Mapping a way toward education

Emma Willard 1828 Native American map

Willard’s History of the United States, or, Republic of America started off with a map of Native American nations.

Maybe you know (if a bit vaguely) about the significance of Emma Willard as a pioneer in advocating for educational opportunities for women. She, of course, founded the Troy Female Seminary in 1821, which is still around today -- though with a different name: the Emma Willard School.

But maybe you, like us, did not know about Willard's interest in geography and teaching geography. From the Worlds Revealed: Geography & Maps blog at the Library of Congress:

As head of the Troy Female Seminary, Willard was an early promoter for teaching science to young women. Troy's curriculum included mathematics, science, philosophy, and geography. Geography, in particular, played a major role in a student's education at Troy. Willard believed that studying geography laid the foundation for solid scholarship, "sound judgement, and an enlarged understanding." In addition, she found that studying geography "brings into action the powers of comparing and abstracting." Willard was adamant that it was more important to teach students how to think, rather than what to think and that the study of geography could promote this teaching philosophy.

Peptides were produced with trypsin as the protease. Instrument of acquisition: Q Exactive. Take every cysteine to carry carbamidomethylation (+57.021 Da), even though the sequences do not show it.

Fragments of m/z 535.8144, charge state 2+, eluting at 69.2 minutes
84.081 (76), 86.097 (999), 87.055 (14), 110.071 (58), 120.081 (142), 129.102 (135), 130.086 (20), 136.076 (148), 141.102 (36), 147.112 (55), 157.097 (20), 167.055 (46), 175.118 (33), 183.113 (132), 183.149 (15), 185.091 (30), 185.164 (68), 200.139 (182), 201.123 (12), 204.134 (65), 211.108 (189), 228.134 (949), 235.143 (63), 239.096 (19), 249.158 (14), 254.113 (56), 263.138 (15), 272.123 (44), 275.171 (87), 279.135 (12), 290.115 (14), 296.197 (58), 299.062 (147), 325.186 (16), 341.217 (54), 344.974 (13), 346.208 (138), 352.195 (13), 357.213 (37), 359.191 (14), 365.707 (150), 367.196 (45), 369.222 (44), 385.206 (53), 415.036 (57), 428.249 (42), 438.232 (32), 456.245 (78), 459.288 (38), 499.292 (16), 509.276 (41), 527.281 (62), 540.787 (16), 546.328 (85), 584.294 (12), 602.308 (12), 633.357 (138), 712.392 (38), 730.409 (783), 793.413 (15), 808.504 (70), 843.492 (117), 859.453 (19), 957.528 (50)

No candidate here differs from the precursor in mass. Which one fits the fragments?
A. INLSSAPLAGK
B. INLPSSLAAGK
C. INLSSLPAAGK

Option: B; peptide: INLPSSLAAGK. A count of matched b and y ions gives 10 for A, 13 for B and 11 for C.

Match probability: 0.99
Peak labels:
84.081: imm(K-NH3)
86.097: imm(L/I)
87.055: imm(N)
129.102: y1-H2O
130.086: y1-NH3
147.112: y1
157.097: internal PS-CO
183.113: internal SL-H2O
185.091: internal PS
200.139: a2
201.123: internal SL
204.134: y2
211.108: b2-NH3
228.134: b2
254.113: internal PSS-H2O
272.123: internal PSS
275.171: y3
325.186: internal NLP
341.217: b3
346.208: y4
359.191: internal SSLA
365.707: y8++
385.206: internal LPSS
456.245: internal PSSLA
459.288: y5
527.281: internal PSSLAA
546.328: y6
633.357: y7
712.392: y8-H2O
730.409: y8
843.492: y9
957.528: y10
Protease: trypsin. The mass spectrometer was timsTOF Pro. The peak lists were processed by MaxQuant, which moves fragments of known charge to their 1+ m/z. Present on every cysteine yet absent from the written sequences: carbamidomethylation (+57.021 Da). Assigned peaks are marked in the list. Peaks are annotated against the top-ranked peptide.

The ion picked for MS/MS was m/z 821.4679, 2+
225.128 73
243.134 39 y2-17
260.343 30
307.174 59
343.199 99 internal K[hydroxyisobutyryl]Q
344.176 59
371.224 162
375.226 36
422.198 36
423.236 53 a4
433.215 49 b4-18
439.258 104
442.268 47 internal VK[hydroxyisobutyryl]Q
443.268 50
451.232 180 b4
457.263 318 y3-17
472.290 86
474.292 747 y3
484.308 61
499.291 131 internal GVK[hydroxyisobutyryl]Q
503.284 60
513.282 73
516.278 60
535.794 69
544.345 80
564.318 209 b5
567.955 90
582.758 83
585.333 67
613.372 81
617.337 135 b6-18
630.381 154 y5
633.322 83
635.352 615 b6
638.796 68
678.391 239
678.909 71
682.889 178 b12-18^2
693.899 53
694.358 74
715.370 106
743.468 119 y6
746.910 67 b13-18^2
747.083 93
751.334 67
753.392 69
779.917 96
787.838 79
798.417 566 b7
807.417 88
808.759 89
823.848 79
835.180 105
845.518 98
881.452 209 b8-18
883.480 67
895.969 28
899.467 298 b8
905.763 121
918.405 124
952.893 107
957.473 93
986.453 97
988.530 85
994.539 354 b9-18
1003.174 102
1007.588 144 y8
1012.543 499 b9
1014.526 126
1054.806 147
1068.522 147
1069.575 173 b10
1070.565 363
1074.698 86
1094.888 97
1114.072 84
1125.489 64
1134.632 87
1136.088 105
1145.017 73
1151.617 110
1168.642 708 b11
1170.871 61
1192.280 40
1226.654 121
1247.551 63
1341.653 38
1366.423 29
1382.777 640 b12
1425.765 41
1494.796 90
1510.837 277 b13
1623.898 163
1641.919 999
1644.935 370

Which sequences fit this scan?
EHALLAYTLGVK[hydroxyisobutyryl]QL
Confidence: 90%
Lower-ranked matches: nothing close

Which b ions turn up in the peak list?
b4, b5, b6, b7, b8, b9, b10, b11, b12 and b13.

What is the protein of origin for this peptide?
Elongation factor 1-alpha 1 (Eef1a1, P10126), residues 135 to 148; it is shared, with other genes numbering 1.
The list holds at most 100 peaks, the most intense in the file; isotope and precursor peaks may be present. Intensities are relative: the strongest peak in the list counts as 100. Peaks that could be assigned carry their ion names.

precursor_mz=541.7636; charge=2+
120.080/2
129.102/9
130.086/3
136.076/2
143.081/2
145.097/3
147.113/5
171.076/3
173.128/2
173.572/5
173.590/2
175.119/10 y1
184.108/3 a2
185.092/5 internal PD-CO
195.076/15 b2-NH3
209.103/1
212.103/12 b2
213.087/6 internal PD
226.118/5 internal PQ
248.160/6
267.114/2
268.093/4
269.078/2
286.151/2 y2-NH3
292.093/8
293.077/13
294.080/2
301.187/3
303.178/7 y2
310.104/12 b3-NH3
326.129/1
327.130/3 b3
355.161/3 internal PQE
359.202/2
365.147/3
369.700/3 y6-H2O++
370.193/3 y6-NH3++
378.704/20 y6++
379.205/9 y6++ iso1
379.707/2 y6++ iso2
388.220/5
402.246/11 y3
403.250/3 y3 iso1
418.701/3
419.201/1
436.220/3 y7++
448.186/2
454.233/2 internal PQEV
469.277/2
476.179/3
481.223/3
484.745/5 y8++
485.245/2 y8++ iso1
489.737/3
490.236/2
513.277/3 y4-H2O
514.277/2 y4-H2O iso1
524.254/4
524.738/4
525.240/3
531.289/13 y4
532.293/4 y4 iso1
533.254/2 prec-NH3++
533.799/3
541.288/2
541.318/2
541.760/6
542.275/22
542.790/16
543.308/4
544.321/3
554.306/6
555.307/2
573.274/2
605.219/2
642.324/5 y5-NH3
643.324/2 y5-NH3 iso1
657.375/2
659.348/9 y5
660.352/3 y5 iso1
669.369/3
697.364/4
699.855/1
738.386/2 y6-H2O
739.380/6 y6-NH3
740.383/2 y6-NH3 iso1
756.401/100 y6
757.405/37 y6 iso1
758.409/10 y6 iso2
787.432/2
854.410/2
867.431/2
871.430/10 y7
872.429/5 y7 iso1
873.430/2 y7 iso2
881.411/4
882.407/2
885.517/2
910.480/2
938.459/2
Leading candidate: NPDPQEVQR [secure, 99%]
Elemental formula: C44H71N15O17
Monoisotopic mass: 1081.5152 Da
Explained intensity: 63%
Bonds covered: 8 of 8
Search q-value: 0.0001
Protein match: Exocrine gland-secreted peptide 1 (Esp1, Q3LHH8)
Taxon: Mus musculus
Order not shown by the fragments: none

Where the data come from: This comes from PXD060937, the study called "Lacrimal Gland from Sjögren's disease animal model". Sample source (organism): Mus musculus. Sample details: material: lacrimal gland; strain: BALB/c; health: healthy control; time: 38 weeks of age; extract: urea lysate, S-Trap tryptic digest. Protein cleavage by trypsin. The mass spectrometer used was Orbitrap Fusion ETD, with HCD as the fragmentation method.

Willard's pedagogical approach to geography was groundbreaking many different ways. As opposed to starting with global geography or the composition of the universe, she urged her fellow teachers to start on a more local scale. "Instead of commencing the study of maps with the map of the world, which is the most difficult to understand," she and her co-author William Woodbridge wrote, "the pupil here begins, in the most simple manner imaginable, to draw a map of his own town." This pedagogy is reflected not only in the geography textbooks she wrote with Woodbridge, but also in the atlas she published to accompany her "Willard's History of the United States, or, Republic of America."

The map above is the introductory map from the 1828 version of the book -- it depicts the location of the various Native American nations along the East Coast.

The Library of Congress has posted a series of maps from the book online if you'd like to look.

[via... someone... we misplaced the reference... if it was you, sorry about that]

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